Therefore, our Founding Fathers, visionary as they were, provided for a very sweeping provision in the Constitution, in its most important list of Fundamental Rights itself, ensuring 'freedom of conscience' and the right 'freely to profess, practice and propagate religion'. It was a very bold and powerful message to come along with the birth of a liberal democratic Republic as opposed to a dogmatic or theocratic one. It was all the more remarkable when one considers the extremely provocative and polarized environment of partition in which, unfortunately, free India was born. But our Founding Fathers were too mature and visionary leaders to have succumbed to narrow thinking, while laying the foundations of a new Republic with a magnificent vision before it and visualizing a pro-active role for it in the newly emerging world order. Therefore, acutely concerned about the future of the country and conscious of the great danger that communal divide could pose to a multi-cultural, multi-lingual and multi-religious society like India, our leaders made pain-staking efforts to instill confidence among our people in the idea and spirit of co-existence and harmonious living, Gandhiji was firmly of the view that 'All those who are born in this country and claim her as their Motherland, whether they be Hindu, Muslim, Parsi, Christian, Jain or Sikh are equally her children and are therefore, brothers, united together with a bond stronger than that of blood'. He also reminded the people that his heart is 'incapable of making any distinction' between our people of diverse religions.

Our Founding Fathers did not rest contended merely with laying the foundations for a secular society in the fundamental law of the land, but always remained alert and sensitive about the need to nurture and preserve a secular democratic order in the country. Pt. Jawaharlal Nehru, known for his uncompromising commitment to secularism and national integration, passionately appealing to the countrymen in the early years of the Republic said, I quote :

We should not become parochial, narrow minded, because we have a great mission to perform. Let us, the citizens of the Republic of India, stand up straight, with straight backs, and look up at the skies, keeping our feet firmly planted on the ground and bringing about this synthesis, this integration of the Indian people. Political integration has already taken place to some extent, but what I am after is something much deeper than that – an emotional integration of the Indian people so that we might be welded into one and made into one strong national unity, maintaining at the same time all our wonderful diversity. I do not want this diversity to be regimented and taken away, but we must be wary of losing ourselves in petty quarrels …. (Unquote).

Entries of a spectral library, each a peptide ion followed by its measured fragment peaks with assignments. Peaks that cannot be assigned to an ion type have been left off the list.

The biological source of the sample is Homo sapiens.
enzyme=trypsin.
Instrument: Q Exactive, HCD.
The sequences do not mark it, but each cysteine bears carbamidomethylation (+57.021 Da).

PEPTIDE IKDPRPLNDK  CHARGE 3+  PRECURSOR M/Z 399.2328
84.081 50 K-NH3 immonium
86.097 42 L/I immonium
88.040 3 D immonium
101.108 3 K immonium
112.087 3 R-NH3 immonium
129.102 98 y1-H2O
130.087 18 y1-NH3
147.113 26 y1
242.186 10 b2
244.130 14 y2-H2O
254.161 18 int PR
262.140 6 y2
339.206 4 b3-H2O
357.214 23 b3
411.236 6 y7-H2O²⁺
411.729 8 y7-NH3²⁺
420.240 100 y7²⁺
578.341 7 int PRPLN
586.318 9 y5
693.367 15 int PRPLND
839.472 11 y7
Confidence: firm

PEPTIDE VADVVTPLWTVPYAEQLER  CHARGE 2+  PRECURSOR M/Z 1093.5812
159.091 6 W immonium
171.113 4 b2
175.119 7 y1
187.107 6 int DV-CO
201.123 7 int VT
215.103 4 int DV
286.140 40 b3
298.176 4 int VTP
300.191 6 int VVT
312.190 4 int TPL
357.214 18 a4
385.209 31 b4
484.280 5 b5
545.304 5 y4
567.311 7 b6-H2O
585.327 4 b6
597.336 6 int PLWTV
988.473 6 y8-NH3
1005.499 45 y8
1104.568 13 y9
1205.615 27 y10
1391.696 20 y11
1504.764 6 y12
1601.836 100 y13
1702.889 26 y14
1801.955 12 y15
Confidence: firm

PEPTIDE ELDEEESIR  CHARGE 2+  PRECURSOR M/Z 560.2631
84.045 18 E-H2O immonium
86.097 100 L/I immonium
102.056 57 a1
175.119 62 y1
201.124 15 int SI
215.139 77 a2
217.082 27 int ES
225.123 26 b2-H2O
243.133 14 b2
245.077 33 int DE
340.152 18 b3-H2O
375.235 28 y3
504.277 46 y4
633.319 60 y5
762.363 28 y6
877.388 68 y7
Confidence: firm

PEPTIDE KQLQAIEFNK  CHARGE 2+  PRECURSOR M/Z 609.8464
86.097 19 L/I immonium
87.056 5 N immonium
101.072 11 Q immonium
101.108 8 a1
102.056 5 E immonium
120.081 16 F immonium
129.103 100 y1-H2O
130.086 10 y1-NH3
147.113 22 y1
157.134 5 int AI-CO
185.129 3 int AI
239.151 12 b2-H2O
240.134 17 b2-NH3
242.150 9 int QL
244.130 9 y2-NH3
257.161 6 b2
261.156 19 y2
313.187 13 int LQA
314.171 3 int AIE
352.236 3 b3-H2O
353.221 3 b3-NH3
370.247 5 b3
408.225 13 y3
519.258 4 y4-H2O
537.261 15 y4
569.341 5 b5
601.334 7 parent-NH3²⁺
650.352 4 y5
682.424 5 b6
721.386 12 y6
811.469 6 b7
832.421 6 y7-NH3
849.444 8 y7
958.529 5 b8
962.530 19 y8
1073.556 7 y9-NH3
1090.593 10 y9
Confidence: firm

Our leaders reminded the people time and again that in free India, as it emerged in August 1947, not only it was expected but it was the duty of all our citizens to treat each other in a spirit of harmony. Maulana Abul Kalam Azad, one of the chief architects of our Freedom reiterated unequivocally, I quote:

Eleven hundred years of common history (between Hindus and the Muslims) have enriched India with our common achievements. Our languages, our poetry, our literature, our culture, our art, our dress, our manners and customs … everything bears the stamp of our joint endeavour…. The thousand years of our joint life has moulded us into a common nationality. This cannot be done artificially….. Whether we like it or not we have now become an Indian nation, united and indivisible. No fantasy or artificial scheming to separate and divide can break this unity. We must accept the logic of fact and history and engage ourselves in the fashioning of our future destiny…. If there are any Hindus amongst us who desire to bring back the Hindu life of a thousand years ago and more, they dream, and such dreams are vain fantasies. So also if there are any Muslims who wish to revive their past civilization and culture which they brought a thousand years ago from Iran and Central Asia they dream also and the sooner they wake up the better. These are unnatural fancies which cannot take root in the soil of reality. I am one of those who believe that revival may be a necessity in a religion, but in social matters it is a denial of progress. Unquote.